greater of the two above offenses (24 in count 2) yielded a
combined adjusted offense level of 26 [Id. at
career offender designation upped his combined adjusted
offense level to 37, USSG § 4B1.1,  but a 3-point
reduction for acceptance of responsibility reduced his total
offense level to 34 [Id. at ¶¶ 35-38].
Petitioner's career offender status produced a criminal
history category of VI, see § 4B1.1(b), and his
resulting advisory guidelines range was 262 to 327
months' imprisonment [Id. at ¶¶ 53,
79]. The parties filed notices indicating that they had no
objections to the PSR [Docs. 43, 44, No. 2:10-CR-111].
on Petitioner's Rule 11(c)(1)(C) plea agreement, the
Court imposed a concurrent 240-month term of imprisonment on
each count and a two concurrent 3-year terms of supervised
release [Doc. 47 (Judgment), No. 2:10-CR-111]. Petitioner did
not file a direct appeal, consonant with the appeal-waiver
provision in the plea agreement [Doc. 38 at ¶ 8(a), No.
2:10-CR-111]. Instead, Petitioner submitted this pro se
§ 2255 motion to vacate [Doc. 1].
STANDARD OF REVIEW
obtain relief under 28 U.S.C. § 2255, a petitioner must
demonstrate “(1) an error of constitutional magnitude;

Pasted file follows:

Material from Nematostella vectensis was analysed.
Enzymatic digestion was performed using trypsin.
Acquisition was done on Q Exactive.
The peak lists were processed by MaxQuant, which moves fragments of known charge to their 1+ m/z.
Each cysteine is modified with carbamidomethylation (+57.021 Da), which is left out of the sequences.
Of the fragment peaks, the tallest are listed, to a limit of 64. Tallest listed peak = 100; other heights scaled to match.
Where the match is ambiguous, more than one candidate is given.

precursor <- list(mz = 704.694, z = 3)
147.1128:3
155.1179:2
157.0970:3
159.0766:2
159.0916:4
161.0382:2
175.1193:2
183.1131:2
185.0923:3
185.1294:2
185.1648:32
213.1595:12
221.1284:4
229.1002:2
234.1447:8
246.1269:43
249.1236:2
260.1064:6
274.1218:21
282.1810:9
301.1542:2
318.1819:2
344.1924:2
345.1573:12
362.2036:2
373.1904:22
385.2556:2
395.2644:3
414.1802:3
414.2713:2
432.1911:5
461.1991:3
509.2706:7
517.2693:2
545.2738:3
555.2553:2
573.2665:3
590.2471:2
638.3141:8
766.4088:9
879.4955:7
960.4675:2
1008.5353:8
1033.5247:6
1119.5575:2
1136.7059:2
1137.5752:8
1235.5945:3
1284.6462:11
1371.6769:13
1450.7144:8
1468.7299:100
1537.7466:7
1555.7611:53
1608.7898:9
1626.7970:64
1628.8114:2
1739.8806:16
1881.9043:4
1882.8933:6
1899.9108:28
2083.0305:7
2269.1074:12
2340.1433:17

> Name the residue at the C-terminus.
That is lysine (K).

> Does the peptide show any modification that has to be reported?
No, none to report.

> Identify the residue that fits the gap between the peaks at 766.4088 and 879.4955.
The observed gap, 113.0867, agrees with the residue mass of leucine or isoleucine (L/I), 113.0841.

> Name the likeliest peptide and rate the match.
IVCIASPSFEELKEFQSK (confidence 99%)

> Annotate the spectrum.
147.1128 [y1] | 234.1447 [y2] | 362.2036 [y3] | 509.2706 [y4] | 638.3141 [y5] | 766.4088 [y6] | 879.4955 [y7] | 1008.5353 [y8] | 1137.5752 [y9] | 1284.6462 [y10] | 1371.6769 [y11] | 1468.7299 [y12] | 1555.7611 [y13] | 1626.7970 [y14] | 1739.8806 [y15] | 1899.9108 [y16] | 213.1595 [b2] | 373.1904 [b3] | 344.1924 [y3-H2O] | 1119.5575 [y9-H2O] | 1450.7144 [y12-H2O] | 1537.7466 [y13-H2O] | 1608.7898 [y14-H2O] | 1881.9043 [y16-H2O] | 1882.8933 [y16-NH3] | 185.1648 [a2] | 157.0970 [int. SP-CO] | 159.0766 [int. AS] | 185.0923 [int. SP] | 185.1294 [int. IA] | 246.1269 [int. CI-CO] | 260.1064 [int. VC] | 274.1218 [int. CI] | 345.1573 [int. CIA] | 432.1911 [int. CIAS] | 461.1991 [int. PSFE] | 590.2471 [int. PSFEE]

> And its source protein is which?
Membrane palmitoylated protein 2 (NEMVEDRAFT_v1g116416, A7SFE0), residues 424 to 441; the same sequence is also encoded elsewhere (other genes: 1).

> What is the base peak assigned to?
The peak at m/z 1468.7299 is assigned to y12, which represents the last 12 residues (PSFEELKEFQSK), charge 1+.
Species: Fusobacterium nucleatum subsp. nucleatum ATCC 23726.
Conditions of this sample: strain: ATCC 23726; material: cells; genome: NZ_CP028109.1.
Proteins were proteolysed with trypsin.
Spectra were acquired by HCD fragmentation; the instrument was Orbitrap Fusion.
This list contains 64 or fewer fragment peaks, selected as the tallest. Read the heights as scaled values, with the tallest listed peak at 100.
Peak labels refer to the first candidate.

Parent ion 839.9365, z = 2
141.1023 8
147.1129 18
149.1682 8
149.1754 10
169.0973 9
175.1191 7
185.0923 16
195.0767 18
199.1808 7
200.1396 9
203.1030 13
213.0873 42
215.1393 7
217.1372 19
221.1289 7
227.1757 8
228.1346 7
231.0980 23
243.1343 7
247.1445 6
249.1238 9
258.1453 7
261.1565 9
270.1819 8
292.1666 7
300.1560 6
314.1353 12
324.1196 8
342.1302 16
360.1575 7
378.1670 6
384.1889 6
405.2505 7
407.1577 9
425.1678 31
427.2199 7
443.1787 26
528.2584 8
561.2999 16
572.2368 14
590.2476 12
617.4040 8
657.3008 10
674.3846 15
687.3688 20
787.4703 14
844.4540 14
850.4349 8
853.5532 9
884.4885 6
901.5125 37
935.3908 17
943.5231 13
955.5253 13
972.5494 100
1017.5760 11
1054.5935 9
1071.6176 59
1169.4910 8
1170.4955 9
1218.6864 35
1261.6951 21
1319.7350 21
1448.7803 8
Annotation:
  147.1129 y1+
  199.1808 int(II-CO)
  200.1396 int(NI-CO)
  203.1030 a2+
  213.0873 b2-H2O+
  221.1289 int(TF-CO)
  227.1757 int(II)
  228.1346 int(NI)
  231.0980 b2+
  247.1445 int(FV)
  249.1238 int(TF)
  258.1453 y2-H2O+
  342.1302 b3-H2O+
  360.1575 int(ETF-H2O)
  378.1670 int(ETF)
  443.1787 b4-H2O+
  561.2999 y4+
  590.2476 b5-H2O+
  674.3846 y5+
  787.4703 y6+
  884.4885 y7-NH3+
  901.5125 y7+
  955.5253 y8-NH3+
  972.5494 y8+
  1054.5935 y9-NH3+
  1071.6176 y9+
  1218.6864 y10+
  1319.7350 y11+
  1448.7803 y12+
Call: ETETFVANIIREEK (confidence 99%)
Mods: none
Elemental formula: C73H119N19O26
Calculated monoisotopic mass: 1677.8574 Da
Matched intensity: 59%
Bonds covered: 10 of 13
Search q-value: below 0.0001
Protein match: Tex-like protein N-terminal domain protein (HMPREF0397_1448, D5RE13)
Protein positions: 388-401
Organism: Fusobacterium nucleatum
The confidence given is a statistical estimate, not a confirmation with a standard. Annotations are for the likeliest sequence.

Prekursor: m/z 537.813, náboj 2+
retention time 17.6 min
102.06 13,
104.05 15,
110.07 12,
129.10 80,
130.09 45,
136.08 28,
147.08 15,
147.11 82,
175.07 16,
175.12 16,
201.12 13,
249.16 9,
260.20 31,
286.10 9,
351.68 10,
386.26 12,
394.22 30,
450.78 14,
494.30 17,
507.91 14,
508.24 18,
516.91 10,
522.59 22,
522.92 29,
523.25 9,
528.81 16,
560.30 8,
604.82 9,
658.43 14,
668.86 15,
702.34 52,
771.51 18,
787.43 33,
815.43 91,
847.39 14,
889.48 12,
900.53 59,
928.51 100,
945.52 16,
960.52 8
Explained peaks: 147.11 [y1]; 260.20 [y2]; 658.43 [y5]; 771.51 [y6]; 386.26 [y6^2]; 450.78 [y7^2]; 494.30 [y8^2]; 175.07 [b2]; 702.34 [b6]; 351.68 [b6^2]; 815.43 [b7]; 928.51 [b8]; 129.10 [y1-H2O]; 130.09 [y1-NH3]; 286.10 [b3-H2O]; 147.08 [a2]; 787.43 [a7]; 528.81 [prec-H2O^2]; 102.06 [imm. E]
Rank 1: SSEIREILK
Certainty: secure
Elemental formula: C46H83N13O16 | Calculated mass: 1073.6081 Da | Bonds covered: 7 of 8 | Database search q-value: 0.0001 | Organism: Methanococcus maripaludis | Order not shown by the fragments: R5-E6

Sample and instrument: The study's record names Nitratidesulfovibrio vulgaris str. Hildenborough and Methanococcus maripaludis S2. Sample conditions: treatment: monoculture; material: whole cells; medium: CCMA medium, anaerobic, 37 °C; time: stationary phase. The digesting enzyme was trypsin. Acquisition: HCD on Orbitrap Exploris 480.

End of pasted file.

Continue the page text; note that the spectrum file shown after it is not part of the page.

(2) a sentence imposed outside the statutory limits; or (3)
an error of fact or law . . . so fundamental as to render the
entire proceeding invalid.” Short v. United
States, 471 F.3d 686, 691 (6th Cir. 2006) (quoting
Mallett v. United States, 334 F.3d 491, 496-97 (6th
Cir. 2003)). To warrant relief under 28 U.S.C. § 2255
because of constitutional error, the error must be one of
constitutional magnitude which had a substantial and
injurious effect or influence on the proceedings. Brecht
v. Abrahamson, 507 U.S. 619, 637 (1993) (citation
omitted) (§ 2254 case); Jefferson v. United
States, 730 F.3d 537, 549 (6th Cir. 2013) (applying
Brecht test to § 2255 motion).
warrant relief for a non-constitutional error, a petitioner
must show a fundamental defect in the proceeding that
resulted in a complete miscarriage of justice or an egregious
error that violated due process. Reed v. Farley, 512
U.S. 339, 354 (1994); Riggs v. United States, 209
F.3d 828, 831 (6th Cir. 2000); Jones v. United
States, 178 F.3d 790, 796 (6th Cir. 1999) (observing
that a sentencing guidelines error “does not warrant
collateral relief under § 2255 absent a complete
miscarriage of justice”). Also, a petitioner
“must clear a significantly higher hurdle than would
exist on direct appeal” to secure collateral relief.
United States v. Frady, 456 U.S. 152, 166 (1982);
Regalado v. United States, 334 F.3d 520, 528 (6th
Cir. 2003) (citing Frady, 456 U.S. at 166). The
Supreme Court has described the § 2255 remedy as
“comprehensive, ” but, at the same time, has
cautioned that “it does not encompass all claimed
errors in conviction and sentencing.” United States
v. Addonizio, 442 U.S. 178, 185 (1979).